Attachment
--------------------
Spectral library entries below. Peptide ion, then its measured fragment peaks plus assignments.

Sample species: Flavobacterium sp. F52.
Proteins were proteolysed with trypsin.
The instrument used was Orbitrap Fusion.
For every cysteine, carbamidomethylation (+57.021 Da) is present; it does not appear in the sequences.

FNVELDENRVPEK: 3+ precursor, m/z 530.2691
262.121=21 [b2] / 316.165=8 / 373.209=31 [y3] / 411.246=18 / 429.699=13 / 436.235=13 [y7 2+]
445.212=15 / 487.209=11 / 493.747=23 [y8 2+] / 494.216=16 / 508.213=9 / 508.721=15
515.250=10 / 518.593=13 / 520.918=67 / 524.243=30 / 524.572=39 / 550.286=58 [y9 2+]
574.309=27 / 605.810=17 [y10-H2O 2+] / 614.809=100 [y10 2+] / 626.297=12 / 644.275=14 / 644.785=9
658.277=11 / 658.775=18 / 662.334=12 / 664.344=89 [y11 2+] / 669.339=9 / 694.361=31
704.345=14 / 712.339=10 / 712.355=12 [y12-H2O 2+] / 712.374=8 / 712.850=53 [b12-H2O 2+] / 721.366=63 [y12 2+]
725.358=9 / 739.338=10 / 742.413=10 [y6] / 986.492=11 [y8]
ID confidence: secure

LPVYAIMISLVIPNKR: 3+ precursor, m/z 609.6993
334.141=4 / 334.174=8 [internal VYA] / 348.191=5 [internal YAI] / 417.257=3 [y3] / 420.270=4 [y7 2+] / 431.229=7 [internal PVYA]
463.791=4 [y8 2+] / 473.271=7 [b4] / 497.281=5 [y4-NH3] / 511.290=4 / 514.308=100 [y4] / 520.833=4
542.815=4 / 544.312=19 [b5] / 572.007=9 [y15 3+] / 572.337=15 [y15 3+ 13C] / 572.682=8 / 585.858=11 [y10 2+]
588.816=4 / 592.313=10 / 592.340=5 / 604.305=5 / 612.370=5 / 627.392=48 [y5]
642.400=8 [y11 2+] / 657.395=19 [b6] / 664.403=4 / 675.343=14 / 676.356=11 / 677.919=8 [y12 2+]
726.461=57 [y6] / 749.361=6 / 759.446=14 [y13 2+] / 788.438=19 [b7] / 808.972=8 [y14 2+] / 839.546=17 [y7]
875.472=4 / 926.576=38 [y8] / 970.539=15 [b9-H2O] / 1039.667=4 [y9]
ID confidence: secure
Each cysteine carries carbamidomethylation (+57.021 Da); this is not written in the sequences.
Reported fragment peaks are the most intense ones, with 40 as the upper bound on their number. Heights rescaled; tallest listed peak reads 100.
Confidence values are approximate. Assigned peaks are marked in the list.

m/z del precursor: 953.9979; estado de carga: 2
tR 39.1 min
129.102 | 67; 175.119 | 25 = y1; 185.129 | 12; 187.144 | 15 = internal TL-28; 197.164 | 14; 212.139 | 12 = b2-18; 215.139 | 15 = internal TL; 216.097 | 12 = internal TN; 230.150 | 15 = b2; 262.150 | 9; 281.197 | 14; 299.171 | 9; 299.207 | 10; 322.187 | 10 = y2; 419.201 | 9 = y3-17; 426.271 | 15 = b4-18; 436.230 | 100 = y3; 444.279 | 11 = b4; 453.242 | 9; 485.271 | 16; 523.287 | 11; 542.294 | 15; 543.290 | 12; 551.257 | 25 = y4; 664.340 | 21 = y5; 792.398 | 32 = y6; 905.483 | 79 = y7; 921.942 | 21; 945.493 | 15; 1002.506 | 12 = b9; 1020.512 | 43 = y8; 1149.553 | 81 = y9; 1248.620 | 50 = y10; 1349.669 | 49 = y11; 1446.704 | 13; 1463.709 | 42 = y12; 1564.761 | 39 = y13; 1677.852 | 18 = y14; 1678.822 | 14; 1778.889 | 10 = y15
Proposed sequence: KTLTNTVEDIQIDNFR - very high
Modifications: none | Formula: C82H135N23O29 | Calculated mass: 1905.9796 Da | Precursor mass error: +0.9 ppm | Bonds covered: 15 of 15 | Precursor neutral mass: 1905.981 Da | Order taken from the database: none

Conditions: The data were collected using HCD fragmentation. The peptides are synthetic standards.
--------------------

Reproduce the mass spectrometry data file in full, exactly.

Spectral library entries below. Peptide ion, then its measured fragment peaks plus assignments.

Sample species: Flavobacterium sp. F52.
Proteins were proteolysed with trypsin.
The instrument used was Orbitrap Fusion.
For every cysteine, carbamidomethylation (+57.021 Da) is present; it does not appear in the sequences.

FNVELDENRVPEK: 3+ precursor, m/z 530.2691
262.121=21 [b2] / 316.165=8 / 373.209=31 [y3] / 411.246=18 / 429.699=13 / 436.235=13 [y7 2+]
445.212=15 / 487.209=11 / 493.747=23 [y8 2+] / 494.216=16 / 508.213=9 / 508.721=15
515.250=10 / 518.593=13 / 520.918=67 / 524.243=30 / 524.572=39 / 550.286=58 [y9 2+]
574.309=27 / 605.810=17 [y10-H2O 2+] / 614.809=100 [y10 2+] / 626.297=12 / 644.275=14 / 644.785=9
658.277=11 / 658.775=18 / 662.334=12 / 664.344=89 [y11 2+] / 669.339=9 / 694.361=31
704.345=14 / 712.339=10 / 712.355=12 [y12-H2O 2+] / 712.374=8 / 712.850=53 [b12-H2O 2+] / 721.366=63 [y12 2+]
725.358=9 / 739.338=10 / 742.413=10 [y6] / 986.492=11 [y8]
ID confidence: secure

LPVYAIMISLVIPNKR: 3+ precursor, m/z 609.6993
334.141=4 / 334.174=8 [internal VYA] / 348.191=5 [internal YAI] / 417.257=3 [y3] / 420.270=4 [y7 2+] / 431.229=7 [internal PVYA]
463.791=4 [y8 2+] / 473.271=7 [b4] / 497.281=5 [y4-NH3] / 511.290=4 / 514.308=100 [y4] / 520.833=4
542.815=4 / 544.312=19 [b5] / 572.007=9 [y15 3+] / 572.337=15 [y15 3+ 13C] / 572.682=8 / 585.858=11 [y10 2+]
588.816=4 / 592.313=10 / 592.340=5 / 604.305=5 / 612.370=5 / 627.392=48 [y5]
642.400=8 [y11 2+] / 657.395=19 [b6] / 664.403=4 / 675.343=14 / 676.356=11 / 677.919=8 [y12 2+]
726.461=57 [y6] / 749.361=6 / 759.446=14 [y13 2+] / 788.438=19 [b7] / 808.972=8 [y14 2+] / 839.546=17 [y7]
875.472=4 / 926.576=38 [y8] / 970.539=15 [b9-H2O] / 1039.667=4 [y9]
ID confidence: secure
Each cysteine carries carbamidomethylation (+57.021 Da); this is not written in the sequences.
Reported fragment peaks are the most intense ones, with 40 as the upper bound on their number. Heights rescaled; tallest listed peak reads 100.
Confidence values are approximate. Assigned peaks are marked in the list.

m/z del precursor: 953.9979; estado de carga: 2
tR 39.1 min
129.102 | 67; 175.119 | 25 = y1; 185.129 | 12; 187.144 | 15 = internal TL-28; 197.164 | 14; 212.139 | 12 = b2-18; 215.139 | 15 = internal TL; 216.097 | 12 = internal TN; 230.150 | 15 = b2; 262.150 | 9; 281.197 | 14; 299.171 | 9; 299.207 | 10; 322.187 | 10 = y2; 419.201 | 9 = y3-17; 426.271 | 15 = b4-18; 436.230 | 100 = y3; 444.279 | 11 = b4; 453.242 | 9; 485.271 | 16; 523.287 | 11; 542.294 | 15; 543.290 | 12; 551.257 | 25 = y4; 664.340 | 21 = y5; 792.398 | 32 = y6; 905.483 | 79 = y7; 921.942 | 21; 945.493 | 15; 1002.506 | 12 = b9; 1020.512 | 43 = y8; 1149.553 | 81 = y9; 1248.620 | 50 = y10; 1349.669 | 49 = y11; 1446.704 | 13; 1463.709 | 42 = y12; 1564.761 | 39 = y13; 1677.852 | 18 = y14; 1678.822 | 14; 1778.889 | 10 = y15
Proposed sequence: KTLTNTVEDIQIDNFR - very high
Modifications: none | Formula: C82H135N23O29 | Calculated mass: 1905.9796 Da | Precursor mass error: +0.9 ppm | Bonds covered: 15 of 15 | Precursor neutral mass: 1905.981 Da | Order taken from the database: none

Conditions: The data were collected using HCD fragmentation. The peptides are synthetic standards.